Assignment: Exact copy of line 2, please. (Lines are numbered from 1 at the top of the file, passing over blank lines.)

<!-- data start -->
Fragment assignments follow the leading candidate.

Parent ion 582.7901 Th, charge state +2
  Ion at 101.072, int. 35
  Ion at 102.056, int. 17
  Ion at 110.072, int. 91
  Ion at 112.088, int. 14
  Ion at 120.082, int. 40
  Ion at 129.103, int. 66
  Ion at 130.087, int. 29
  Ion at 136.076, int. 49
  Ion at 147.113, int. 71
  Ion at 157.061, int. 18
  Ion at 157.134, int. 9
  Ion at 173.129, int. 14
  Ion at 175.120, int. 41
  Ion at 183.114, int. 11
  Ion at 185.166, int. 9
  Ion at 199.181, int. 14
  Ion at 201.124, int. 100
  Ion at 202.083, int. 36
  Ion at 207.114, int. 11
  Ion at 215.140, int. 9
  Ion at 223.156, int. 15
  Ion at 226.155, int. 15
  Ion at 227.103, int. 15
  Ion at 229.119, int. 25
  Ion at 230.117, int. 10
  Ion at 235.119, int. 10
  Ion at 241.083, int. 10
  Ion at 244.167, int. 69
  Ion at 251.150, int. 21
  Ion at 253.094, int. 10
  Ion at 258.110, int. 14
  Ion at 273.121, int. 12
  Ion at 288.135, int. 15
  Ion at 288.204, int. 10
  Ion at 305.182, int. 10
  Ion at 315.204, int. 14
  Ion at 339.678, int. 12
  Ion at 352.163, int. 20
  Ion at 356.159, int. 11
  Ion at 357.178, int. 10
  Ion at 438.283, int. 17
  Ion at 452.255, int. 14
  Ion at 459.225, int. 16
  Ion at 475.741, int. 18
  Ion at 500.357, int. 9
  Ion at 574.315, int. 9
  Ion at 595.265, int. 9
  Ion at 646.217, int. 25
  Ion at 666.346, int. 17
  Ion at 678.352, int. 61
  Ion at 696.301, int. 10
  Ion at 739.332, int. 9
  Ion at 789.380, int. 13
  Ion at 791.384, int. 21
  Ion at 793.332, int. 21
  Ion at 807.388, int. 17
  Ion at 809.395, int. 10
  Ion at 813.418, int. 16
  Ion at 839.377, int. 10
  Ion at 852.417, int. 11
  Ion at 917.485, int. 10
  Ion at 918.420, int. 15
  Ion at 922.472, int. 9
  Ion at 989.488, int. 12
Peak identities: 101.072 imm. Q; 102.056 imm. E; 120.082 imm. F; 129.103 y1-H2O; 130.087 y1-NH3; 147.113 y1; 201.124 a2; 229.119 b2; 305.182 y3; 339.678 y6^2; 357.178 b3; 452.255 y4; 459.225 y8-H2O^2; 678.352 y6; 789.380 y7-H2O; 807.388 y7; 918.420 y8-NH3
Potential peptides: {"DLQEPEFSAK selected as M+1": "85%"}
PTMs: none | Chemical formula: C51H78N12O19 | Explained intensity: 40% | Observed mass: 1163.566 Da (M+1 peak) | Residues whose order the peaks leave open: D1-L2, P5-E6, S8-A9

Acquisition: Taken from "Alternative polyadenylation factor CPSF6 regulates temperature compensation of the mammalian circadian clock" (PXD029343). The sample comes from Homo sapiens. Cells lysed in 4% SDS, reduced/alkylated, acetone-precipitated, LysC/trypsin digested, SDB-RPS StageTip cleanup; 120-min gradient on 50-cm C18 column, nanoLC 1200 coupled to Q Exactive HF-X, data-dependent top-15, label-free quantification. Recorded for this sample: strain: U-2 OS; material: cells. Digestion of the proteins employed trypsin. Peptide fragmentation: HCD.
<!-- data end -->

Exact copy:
Parent ion 582.7901 Th, charge state +2